1. Thoughts on The Conjuring

    So I watched The Conjuring the other day. For the first time in a long time, I enjoyed being scared.

    I don’t usually like horror. I refuse to watch most horror movies because they’re either just too creepy, too cliche or too gory (though I’m always up for a good zombie movie). I’m also not a big fan of horror that puts the emphasis on shock and gore, like the Saw series or the recent Evil Dead reboot. Gratuitous violence and blood. Ick. Though if the gore is less of a focus and more of an element tempered by other core pieces like good music, brilliant acting or an enthralling plot, the film can become one of my favourites.

    Anyway, back to The Conjuring. This is a classic old-fashioned ghost film. Creepiness without resorting to disgust and blood and guts. This is the kind of horror I could get into. The kind that makes you squirm in your seat, or cover your face with your hands so you’re peeking through your fingers. Where your imagination is allowed to run wild. Where you’re often creeped out more by what you don’t see rather than what you do. 

    For days after, I was thinking about this film and my favourite scary scenes. I can’t even pick one, there were so many. Oh, and that damn doll. Nightmares, I tell you.

    If you like good simple horror, check out The Conjuring.

    Oh, and this too.

     

  2. Back to Writing.

    A friend asked me why I don’t do any long-form writing anymore, and I simply replied that I didn’t see the point of expressing my thoughts and opinions in blog form anymore.

    But thinking more about it now, the art of long-form writing is an increasingly lost practice outside the realm of journalism, novels, essays and academic research papers. No one really writes much anymore, and it’s an effect of the evolution of how we consume our information. We’re so used to taking in bits and pieces and tweets and messages and all the little status updates. We see and hear and read the world in bite (byte?) sized chunks, and even when we consume, we often do so without much output. And any output we do produce emerges in a similar staccato bits-and-bobs format.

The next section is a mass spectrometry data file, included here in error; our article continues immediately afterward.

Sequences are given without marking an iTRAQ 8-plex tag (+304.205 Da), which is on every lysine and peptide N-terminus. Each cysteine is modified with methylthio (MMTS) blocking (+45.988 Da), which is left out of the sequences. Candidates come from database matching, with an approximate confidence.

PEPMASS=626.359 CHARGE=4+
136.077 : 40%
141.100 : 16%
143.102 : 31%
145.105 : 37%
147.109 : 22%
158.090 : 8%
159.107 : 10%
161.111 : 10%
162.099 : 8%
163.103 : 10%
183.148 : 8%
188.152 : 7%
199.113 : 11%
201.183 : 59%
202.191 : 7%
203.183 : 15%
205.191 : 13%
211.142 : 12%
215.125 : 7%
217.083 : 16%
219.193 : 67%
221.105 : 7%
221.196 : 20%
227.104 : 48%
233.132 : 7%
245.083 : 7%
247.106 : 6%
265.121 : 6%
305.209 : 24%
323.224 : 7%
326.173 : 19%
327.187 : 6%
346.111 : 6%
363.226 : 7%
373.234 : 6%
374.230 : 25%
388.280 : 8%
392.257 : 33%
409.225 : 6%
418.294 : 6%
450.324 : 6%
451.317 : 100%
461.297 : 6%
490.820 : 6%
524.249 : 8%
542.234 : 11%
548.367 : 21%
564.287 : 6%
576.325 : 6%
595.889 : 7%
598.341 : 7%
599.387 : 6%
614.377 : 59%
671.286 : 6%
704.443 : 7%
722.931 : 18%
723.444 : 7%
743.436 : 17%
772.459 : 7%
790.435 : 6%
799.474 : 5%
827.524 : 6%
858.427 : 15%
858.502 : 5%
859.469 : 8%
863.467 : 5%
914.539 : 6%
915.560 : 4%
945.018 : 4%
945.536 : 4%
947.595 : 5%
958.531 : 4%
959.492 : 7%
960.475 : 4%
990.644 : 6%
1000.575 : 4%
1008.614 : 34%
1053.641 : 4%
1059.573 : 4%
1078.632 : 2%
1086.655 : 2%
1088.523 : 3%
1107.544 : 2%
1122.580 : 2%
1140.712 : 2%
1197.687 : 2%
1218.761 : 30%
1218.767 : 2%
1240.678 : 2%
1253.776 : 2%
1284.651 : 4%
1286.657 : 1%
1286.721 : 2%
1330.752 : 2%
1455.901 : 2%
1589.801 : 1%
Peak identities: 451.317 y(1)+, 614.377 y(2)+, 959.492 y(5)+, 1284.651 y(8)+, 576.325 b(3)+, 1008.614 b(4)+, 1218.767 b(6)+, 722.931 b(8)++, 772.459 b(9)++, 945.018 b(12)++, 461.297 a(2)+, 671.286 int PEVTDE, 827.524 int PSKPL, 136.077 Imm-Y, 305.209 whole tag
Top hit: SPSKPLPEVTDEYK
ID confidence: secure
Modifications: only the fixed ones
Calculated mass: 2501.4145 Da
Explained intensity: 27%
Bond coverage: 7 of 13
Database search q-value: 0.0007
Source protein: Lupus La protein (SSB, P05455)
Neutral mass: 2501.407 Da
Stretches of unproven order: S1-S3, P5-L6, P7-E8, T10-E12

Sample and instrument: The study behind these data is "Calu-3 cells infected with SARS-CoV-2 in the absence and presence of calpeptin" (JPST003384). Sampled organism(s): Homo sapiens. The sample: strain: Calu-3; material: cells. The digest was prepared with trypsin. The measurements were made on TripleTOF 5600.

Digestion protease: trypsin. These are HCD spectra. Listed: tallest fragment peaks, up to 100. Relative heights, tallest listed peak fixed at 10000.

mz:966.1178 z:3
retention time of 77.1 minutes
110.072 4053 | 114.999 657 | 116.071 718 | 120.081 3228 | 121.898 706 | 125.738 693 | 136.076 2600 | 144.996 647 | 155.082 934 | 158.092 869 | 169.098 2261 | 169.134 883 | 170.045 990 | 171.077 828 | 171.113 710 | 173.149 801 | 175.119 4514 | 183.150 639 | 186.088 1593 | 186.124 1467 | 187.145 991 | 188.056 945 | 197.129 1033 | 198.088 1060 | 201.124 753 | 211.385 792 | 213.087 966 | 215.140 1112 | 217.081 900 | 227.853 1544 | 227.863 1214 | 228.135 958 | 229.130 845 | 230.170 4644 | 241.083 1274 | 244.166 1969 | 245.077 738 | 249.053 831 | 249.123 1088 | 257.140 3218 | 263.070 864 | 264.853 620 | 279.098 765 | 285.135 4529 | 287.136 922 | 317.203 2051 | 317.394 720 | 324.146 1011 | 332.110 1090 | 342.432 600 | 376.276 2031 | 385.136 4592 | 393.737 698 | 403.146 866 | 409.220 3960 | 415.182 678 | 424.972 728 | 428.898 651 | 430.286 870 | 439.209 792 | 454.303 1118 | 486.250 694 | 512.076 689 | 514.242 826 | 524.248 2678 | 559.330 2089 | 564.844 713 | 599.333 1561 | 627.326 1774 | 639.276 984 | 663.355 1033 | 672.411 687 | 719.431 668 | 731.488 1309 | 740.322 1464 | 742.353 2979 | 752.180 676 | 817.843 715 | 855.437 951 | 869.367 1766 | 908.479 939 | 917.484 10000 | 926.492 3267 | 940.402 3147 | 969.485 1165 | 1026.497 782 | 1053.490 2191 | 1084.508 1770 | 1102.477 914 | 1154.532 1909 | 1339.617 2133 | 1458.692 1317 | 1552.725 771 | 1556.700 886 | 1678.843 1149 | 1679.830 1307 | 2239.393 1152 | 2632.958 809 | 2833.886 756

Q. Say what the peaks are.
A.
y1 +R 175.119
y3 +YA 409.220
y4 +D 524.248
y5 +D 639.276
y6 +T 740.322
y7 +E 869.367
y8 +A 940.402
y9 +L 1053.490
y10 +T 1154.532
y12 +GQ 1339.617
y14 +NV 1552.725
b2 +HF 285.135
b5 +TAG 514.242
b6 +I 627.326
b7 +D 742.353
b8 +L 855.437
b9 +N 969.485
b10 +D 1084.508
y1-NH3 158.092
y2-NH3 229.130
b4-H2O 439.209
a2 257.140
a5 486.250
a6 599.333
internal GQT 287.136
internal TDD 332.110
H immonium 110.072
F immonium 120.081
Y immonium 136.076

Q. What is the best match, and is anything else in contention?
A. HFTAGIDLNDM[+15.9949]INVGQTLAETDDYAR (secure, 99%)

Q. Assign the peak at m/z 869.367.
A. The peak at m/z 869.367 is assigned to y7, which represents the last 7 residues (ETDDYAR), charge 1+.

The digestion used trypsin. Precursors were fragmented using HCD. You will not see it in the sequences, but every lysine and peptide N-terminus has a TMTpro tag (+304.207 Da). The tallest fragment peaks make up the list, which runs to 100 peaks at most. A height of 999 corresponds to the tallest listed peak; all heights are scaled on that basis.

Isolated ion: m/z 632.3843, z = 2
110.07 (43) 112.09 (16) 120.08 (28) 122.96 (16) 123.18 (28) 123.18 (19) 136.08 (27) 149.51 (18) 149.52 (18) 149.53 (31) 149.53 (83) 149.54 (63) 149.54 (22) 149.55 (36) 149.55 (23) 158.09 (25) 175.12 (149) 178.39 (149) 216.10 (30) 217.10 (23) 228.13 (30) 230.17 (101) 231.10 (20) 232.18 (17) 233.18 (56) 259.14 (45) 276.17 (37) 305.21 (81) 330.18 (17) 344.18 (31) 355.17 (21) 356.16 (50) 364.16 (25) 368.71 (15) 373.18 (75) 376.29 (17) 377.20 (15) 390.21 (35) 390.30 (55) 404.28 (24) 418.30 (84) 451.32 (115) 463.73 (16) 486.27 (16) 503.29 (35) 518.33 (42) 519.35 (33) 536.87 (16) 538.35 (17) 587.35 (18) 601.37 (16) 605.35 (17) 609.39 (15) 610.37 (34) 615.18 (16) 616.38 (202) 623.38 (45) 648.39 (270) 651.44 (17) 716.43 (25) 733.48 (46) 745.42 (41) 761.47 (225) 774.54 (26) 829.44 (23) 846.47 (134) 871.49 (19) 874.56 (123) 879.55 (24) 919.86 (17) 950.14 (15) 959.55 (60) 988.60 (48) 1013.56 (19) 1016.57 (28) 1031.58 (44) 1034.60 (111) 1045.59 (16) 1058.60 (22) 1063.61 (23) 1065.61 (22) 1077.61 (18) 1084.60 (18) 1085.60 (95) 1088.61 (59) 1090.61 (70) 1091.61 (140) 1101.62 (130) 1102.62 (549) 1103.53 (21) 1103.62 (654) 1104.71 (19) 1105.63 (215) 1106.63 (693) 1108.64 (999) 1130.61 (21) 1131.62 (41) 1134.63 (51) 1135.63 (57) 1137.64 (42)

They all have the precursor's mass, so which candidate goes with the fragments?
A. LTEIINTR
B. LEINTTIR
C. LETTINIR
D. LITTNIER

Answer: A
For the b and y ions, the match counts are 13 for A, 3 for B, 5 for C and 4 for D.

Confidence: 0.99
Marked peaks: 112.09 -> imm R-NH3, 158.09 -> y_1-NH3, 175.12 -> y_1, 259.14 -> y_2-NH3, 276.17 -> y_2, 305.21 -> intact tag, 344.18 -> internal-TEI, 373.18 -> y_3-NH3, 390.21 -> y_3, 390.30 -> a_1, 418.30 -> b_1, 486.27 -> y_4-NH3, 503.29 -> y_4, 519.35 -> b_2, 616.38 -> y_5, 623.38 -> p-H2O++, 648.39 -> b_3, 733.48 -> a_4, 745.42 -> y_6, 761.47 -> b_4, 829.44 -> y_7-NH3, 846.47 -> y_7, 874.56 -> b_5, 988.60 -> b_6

If you say that people don’t read anymore, you’ll get a bunch of mildly offended literati who passive-aggressively point out that hey, I still read, thank you very much. But they do so with hesitant conviction simply because they realize that they are a dying breed. An endangered group that enjoy the look and feel and even smell of a good book—or at times, as in my case, even the idea of a good book—and how it can conjure entire worlds of colour and sound and depth and emotion, all without getting up from one’s comfortable chair. And they swear up and down that they will teach their children the love of a good book. So maybe there’s hope?

    So people may not read as much anymore. But they write even less. Input is oftentimes much easier than output. It takes time to conceive an idea, put it into words, and then mold the way that idea is expressed in the arrangement of those words, their sound, their pronunciation, the way people read them in their heads. And how do you write your emotion? How do you make your words seethe with anger, or leap with joy, or writhe in pain?

    I used to ask myself why I wrote. Why I blogged. What was the point? Early on, it was a means of expression, but it was also to write for an audience. Like their acknowledgement and agreement with my thoughts and opinions meant validation. Cogito ergo sum. And you agree with me, so you agree that I am.

    And when I decided that I didn’t need that validation, or that I would find it elsewhere, I stopped writing. And other blogs I’ve kept seemed to have fallen by the wayside. But lately, I’ve had people tell me they want me to write again. They want to see what I have to say. 

    So here I am again, writing. Pouring my words and thoughts out on paper. “Paper”. Let’s see where this goes.

     

  3. To be sin for us

    I am ungodly. I am unrighteousness. I am a sinner in the midst of my sin. I face it everyday and some days it threatens to overwhelm me with the simple truth that I’m sick and twisted and no good.

    But I have a conviction. A deep, rooted, certainty. A juxtaposed certainty that despite my depravity, my failure, my weaknesses, I have a Hope. Despite my lack of willpower and wanton disregard of what I know I should do and doing what I should not, there is still Redemption for this evil I have wrought. There is still Grace for these stained hands.